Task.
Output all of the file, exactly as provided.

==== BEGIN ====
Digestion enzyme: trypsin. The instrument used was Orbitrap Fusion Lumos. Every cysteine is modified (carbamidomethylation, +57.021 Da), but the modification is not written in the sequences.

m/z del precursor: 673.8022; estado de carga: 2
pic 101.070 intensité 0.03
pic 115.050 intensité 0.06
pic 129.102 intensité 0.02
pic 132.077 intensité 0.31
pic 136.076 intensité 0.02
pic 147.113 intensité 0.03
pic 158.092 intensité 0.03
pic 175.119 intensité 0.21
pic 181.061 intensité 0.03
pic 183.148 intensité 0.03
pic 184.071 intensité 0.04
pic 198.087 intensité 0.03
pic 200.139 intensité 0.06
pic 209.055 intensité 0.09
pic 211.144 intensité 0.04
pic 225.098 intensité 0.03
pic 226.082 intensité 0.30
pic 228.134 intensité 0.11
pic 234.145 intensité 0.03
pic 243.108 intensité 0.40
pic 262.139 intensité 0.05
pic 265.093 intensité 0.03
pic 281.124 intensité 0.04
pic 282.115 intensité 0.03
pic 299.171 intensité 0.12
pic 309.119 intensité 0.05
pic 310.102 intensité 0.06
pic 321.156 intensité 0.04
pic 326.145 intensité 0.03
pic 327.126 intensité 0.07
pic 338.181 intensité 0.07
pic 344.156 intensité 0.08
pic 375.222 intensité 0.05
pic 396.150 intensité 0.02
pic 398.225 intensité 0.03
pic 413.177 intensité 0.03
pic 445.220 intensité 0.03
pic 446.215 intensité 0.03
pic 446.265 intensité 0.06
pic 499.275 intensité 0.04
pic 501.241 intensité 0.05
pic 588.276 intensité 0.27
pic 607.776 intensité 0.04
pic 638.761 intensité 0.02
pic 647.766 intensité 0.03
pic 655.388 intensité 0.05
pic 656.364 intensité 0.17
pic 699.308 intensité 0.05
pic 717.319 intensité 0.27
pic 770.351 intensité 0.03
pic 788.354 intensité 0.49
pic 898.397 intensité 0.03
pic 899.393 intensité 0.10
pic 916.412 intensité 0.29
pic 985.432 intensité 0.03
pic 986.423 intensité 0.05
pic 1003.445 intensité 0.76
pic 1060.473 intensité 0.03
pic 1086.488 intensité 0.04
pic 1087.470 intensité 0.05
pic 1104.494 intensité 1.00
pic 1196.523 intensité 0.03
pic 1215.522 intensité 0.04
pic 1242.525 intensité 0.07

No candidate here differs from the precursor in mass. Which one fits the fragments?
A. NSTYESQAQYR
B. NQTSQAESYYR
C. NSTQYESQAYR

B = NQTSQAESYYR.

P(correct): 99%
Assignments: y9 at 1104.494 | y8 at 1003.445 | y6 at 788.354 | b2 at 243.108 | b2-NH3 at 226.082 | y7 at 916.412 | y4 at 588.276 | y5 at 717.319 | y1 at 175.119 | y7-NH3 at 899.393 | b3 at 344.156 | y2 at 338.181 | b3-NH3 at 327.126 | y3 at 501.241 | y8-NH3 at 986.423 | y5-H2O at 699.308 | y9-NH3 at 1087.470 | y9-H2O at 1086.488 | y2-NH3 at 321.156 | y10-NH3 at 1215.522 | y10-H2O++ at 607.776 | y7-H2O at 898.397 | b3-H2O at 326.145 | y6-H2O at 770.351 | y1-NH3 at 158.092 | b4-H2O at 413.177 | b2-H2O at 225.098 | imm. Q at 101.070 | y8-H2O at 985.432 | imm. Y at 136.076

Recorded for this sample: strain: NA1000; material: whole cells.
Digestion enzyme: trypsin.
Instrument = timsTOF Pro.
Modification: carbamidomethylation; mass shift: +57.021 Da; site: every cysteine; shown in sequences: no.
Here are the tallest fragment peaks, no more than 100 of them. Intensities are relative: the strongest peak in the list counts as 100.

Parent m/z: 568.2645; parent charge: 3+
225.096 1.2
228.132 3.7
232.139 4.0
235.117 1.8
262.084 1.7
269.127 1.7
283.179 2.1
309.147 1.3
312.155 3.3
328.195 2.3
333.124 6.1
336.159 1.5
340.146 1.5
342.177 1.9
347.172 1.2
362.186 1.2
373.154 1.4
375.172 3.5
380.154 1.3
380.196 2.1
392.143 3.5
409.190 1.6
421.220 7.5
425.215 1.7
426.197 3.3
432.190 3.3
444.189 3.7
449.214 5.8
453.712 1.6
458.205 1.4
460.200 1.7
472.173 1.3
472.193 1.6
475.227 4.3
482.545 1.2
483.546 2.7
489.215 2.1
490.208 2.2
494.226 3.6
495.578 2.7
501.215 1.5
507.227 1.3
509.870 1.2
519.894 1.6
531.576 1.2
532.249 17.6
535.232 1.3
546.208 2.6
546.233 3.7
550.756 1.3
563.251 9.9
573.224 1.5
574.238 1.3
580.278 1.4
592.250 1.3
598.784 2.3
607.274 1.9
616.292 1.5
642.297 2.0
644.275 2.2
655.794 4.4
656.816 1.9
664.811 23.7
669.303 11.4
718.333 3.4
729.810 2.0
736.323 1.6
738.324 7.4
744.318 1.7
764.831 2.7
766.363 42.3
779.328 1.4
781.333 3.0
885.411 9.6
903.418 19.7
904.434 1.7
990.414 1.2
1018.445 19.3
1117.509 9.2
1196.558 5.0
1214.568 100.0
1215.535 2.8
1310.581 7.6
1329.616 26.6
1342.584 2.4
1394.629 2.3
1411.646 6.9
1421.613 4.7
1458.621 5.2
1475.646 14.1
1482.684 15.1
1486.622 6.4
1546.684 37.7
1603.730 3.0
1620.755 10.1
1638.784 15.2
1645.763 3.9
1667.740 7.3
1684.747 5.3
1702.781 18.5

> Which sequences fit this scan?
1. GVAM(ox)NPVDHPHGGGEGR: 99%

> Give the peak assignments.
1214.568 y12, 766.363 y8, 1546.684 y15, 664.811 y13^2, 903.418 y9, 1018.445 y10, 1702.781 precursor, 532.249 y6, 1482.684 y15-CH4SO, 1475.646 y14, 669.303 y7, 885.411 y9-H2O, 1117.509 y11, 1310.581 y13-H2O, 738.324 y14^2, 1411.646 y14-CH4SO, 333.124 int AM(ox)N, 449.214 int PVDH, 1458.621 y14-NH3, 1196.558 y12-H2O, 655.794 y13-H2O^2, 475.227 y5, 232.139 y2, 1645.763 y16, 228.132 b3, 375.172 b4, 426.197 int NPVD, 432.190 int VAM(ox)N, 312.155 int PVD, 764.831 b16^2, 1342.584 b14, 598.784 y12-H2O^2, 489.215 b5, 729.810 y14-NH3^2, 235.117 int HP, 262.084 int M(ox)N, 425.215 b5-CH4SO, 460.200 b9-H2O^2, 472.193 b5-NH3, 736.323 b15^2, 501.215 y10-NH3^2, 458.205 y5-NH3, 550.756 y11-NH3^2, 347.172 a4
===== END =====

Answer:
Digestion enzyme: trypsin. The instrument used was Orbitrap Fusion Lumos. Every cysteine is modified (carbamidomethylation, +57.021 Da), but the modification is not written in the sequences.

m/z del precursor: 673.8022; estado de carga: 2
pic 101.070 intensité 0.03
pic 115.050 intensité 0.06
pic 129.102 intensité 0.02
pic 132.077 intensité 0.31
pic 136.076 intensité 0.02
pic 147.113 intensité 0.03
pic 158.092 intensité 0.03
pic 175.119 intensité 0.21
pic 181.061 intensité 0.03
pic 183.148 intensité 0.03
pic 184.071 intensité 0.04
pic 198.087 intensité 0.03
pic 200.139 intensité 0.06
pic 209.055 intensité 0.09
pic 211.144 intensité 0.04
pic 225.098 intensité 0.03
pic 226.082 intensité 0.30
pic 228.134 intensité 0.11
pic 234.145 intensité 0.03
pic 243.108 intensité 0.40
pic 262.139 intensité 0.05
pic 265.093 intensité 0.03
pic 281.124 intensité 0.04
pic 282.115 intensité 0.03
pic 299.171 intensité 0.12
pic 309.119 intensité 0.05
pic 310.102 intensité 0.06
pic 321.156 intensité 0.04
pic 326.145 intensité 0.03
pic 327.126 intensité 0.07
pic 338.181 intensité 0.07
pic 344.156 intensité 0.08
pic 375.222 intensité 0.05
pic 396.150 intensité 0.02
pic 398.225 intensité 0.03
pic 413.177 intensité 0.03
pic 445.220 intensité 0.03
pic 446.215 intensité 0.03
pic 446.265 intensité 0.06
pic 499.275 intensité 0.04
pic 501.241 intensité 0.05
pic 588.276 intensité 0.27
pic 607.776 intensité 0.04
pic 638.761 intensité 0.02
pic 647.766 intensité 0.03
pic 655.388 intensité 0.05
pic 656.364 intensité 0.17
pic 699.308 intensité 0.05
pic 717.319 intensité 0.27
pic 770.351 intensité 0.03
pic 788.354 intensité 0.49
pic 898.397 intensité 0.03
pic 899.393 intensité 0.10
pic 916.412 intensité 0.29
pic 985.432 intensité 0.03
pic 986.423 intensité 0.05
pic 1003.445 intensité 0.76
pic 1060.473 intensité 0.03
pic 1086.488 intensité 0.04
pic 1087.470 intensité 0.05
pic 1104.494 intensité 1.00
pic 1196.523 intensité 0.03
pic 1215.522 intensité 0.04
pic 1242.525 intensité 0.07

No candidate here differs from the precursor in mass. Which one fits the fragments?
A. NSTYESQAQYR
B. NQTSQAESYYR
C. NSTQYESQAYR

B = NQTSQAESYYR.

P(correct): 99%
Assignments: y9 at 1104.494 | y8 at 1003.445 | y6 at 788.354 | b2 at 243.108 | b2-NH3 at 226.082 | y7 at 916.412 | y4 at 588.276 | y5 at 717.319 | y1 at 175.119 | y7-NH3 at 899.393 | b3 at 344.156 | y2 at 338.181 | b3-NH3 at 327.126 | y3 at 501.241 | y8-NH3 at 986.423 | y5-H2O at 699.308 | y9-NH3 at 1087.470 | y9-H2O at 1086.488 | y2-NH3 at 321.156 | y10-NH3 at 1215.522 | y10-H2O++ at 607.776 | y7-H2O at 898.397 | b3-H2O at 326.145 | y6-H2O at 770.351 | y1-NH3 at 158.092 | b4-H2O at 413.177 | b2-H2O at 225.098 | imm. Q at 101.070 | y8-H2O at 985.432 | imm. Y at 136.076

Recorded for this sample: strain: NA1000; material: whole cells.
Digestion enzyme: trypsin.
Instrument = timsTOF Pro.
Modification: carbamidomethylation; mass shift: +57.021 Da; site: every cysteine; shown in sequences: no.
Here are the tallest fragment peaks, no more than 100 of them. Intensities are relative: the strongest peak in the list counts as 100.

Parent m/z: 568.2645; parent charge: 3+
225.096 1.2
228.132 3.7
232.139 4.0
235.117 1.8
262.084 1.7
269.127 1.7
283.179 2.1
309.147 1.3
312.155 3.3
328.195 2.3
333.124 6.1
336.159 1.5
340.146 1.5
342.177 1.9
347.172 1.2
362.186 1.2
373.154 1.4
375.172 3.5
380.154 1.3
380.196 2.1
392.143 3.5
409.190 1.6
421.220 7.5
425.215 1.7
426.197 3.3
432.190 3.3
444.189 3.7
449.214 5.8
453.712 1.6
458.205 1.4
460.200 1.7
472.173 1.3
472.193 1.6
475.227 4.3
482.545 1.2
483.546 2.7
489.215 2.1
490.208 2.2
494.226 3.6
495.578 2.7
501.215 1.5
507.227 1.3
509.870 1.2
519.894 1.6
531.576 1.2
532.249 17.6
535.232 1.3
546.208 2.6
546.233 3.7
550.756 1.3
563.251 9.9
573.224 1.5
574.238 1.3
580.278 1.4
592.250 1.3
598.784 2.3
607.274 1.9
616.292 1.5
642.297 2.0
644.275 2.2
655.794 4.4
656.816 1.9
664.811 23.7
669.303 11.4
718.333 3.4
729.810 2.0
736.323 1.6
738.324 7.4
744.318 1.7
764.831 2.7
766.363 42.3
779.328 1.4
781.333 3.0
885.411 9.6
903.418 19.7
904.434 1.7
990.414 1.2
1018.445 19.3
1117.509 9.2
1196.558 5.0
1214.568 100.0
1215.535 2.8
1310.581 7.6
1329.616 26.6
1342.584 2.4
1394.629 2.3
1411.646 6.9
1421.613 4.7
1458.621 5.2
1475.646 14.1
1482.684 15.1
1486.622 6.4
1546.684 37.7
1603.730 3.0
1620.755 10.1
1638.784 15.2
1645.763 3.9
1667.740 7.3
1684.747 5.3
1702.781 18.5

> Which sequences fit this scan?
1. GVAM(ox)NPVDHPHGGGEGR: 99%

> Give the peak assignments.
1214.568 y12, 766.363 y8, 1546.684 y15, 664.811 y13^2, 903.418 y9, 1018.445 y10, 1702.781 precursor, 532.249 y6, 1482.684 y15-CH4SO, 1475.646 y14, 669.303 y7, 885.411 y9-H2O, 1117.509 y11, 1310.581 y13-H2O, 738.324 y14^2, 1411.646 y14-CH4SO, 333.124 int AM(ox)N, 449.214 int PVDH, 1458.621 y14-NH3, 1196.558 y12-H2O, 655.794 y13-H2O^2, 475.227 y5, 232.139 y2, 1645.763 y16, 228.132 b3, 375.172 b4, 426.197 int NPVD, 432.190 int VAM(ox)N, 312.155 int PVD, 764.831 b16^2, 1342.584 b14, 598.784 y12-H2O^2, 489.215 b5, 729.810 y14-NH3^2, 235.117 int HP, 262.084 int M(ox)N, 425.215 b5-CH4SO, 460.200 b9-H2O^2, 472.193 b5-NH3, 736.323 b15^2, 501.215 y10-NH3^2, 458.205 y5-NH3, 550.756 y11-NH3^2, 347.172 a4